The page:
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Wi: Journal of Mobile Media » Blog Archive » What Else Do We Lose When We Make People Disappear?The Passage Oublié Project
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» Letter from the Editors
« Spatial Dissonance, Subjective Imagination and Locative Media: An Interview with Paula Levine

Spring 2008

What Else Do We Lose When We Make People Disappear?
The Passage Oublié Project

Comment?

By Maroussia Lévesque & Jason Lewis

FIGURE 1: TOUCHSCREEN INSTALLED AT PEARSON AIRPORT
Figure 1: Touchscreen installed at Pearson Airport

http://passageoublie.net/

We are all suspects in airports. Post 9-11 fears have generated security measures where individuals are scrutinized, searched and profiled at airports gates. Although these searches vary from the ‘enhanced interrogation techniques’ in secret prisons, the bottom line argument is identical: better safe than sorry. For this reason, passengers at the Pearson airport are in a particularly conducive position to reflect upon the ramifications of the preemptive war rhetoric.

Passage Oublié is an interactive artwork about extraordinary rendition, the practice whereby terrorist suspects are made to disappear in a global network of detention camps. This installation takes the form of a touchscreen kiosk at Toronto’s Pearson International Airport, July 2007 to May 2008. As an estimated six million passengers on their way to nearby security gates are about to surrender to increasingly invasive searches, they are prompted to respond to information about the conditions of secret detention of presumed terrorists. Since extraordinary renditions are carried out on regular commercial jets, civilian airports are one of the few—if not sole—spaces where civilian worlds and the secret network of detention sites overlap. As such, airports are prime terrain for engaging with the practice of extraordinary renditions. It is in this context that Passage Oublié displays information about rendition flights and asks travelers the following questions:

Are rendition flights an acceptable means of dealing with the threat of terrorism? How is a collaborating country’s credibility as a defender of human rights affected? Does the end justify such means when it comes to the ‘war on terror’? Are the liberal democracies involved in this activity compromising their cherished principle that one is innocent until proven guilty?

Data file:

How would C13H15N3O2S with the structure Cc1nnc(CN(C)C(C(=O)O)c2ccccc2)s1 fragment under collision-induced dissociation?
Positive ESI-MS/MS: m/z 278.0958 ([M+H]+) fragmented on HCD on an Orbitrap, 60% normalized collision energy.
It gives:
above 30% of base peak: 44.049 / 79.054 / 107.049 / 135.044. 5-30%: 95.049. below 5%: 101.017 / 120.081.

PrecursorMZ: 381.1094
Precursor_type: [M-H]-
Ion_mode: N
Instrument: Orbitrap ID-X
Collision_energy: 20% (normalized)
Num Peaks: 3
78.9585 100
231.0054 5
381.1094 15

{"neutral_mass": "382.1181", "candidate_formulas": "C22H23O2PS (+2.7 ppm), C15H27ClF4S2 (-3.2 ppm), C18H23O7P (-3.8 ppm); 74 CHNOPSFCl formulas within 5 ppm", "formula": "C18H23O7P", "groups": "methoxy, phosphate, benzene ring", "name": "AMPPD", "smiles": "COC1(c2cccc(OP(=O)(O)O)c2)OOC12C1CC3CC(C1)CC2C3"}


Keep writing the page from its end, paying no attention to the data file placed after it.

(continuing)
Responses to these questions can be sent to the kiosk using a mobile phone or a laptop with the airport’s wireless network. These messages are visually animated along flight trajectories on a world map featuring airports involved in the extraordinary rendition network. In order to describe Passage Oublié it is first necessary to provide more detail about extraordinary renditions.

EXTRAORDINARY RENDITIONS

Legal extradition, legal rendition and extraordinary rendition
Rendition is the process of physically transferring an individual from one legal jurisdiction to another where he or she faces criminal charges. Rendition often occurs during an extradition process. For example, a form of legal extradition would be when Chile’s former military dictator Augusto Pinochet was extradited from Britain to Spain to face war crimes allegations. Extraditions are strongly regulated by treaties, conventions and historical precedents. In this framework, rendition generally follows a lengthy set of extradition procedures initiated by the state laying criminal charges. Many countries refuse to render an individual to a jurisdiction where it is either acknowledged or suspected that torture will be performed, citing obligations to abide by international conventions against torture (Weaver et al., 2006).

Passage Oublié deals with a different type of rendition. In the context of the war on terror, extralegal or extraordinary renditions covertly ferry presumed terrorists through a network of unmonitored, unregulated prisons outside national and international legal systems, where no laws need be respected and detainees have no access to legal counsel. People—often Muslim men—disappear into this web of secret detention sites after being intercepted at customs, captured during armed conflict, denounced by informers, turned in for reward money, or kidnapped by intelligence agencies. Individuals subjected to extraordinary rendition become ghost prisoners with no official recognition of their detention, under the control of captors whose operation outside any legal framework relieves them of responsibility for any mistreatment that takes place during transport and detention. Jets leased from private companies transfer terror(ized) suspects to military bases or secret prisons known as ‘black sites’.

While rendition is a well-established, legally-sanctioned procedure for handing over individuals to another legal jurisdiction, extraordinary rendition is characterized by a deficiency in legal procedures, lack of accountability, intensive secrecy and allegations of severe mishandling, even torture, of detainees.

How did we end up with all of these ghost detainees?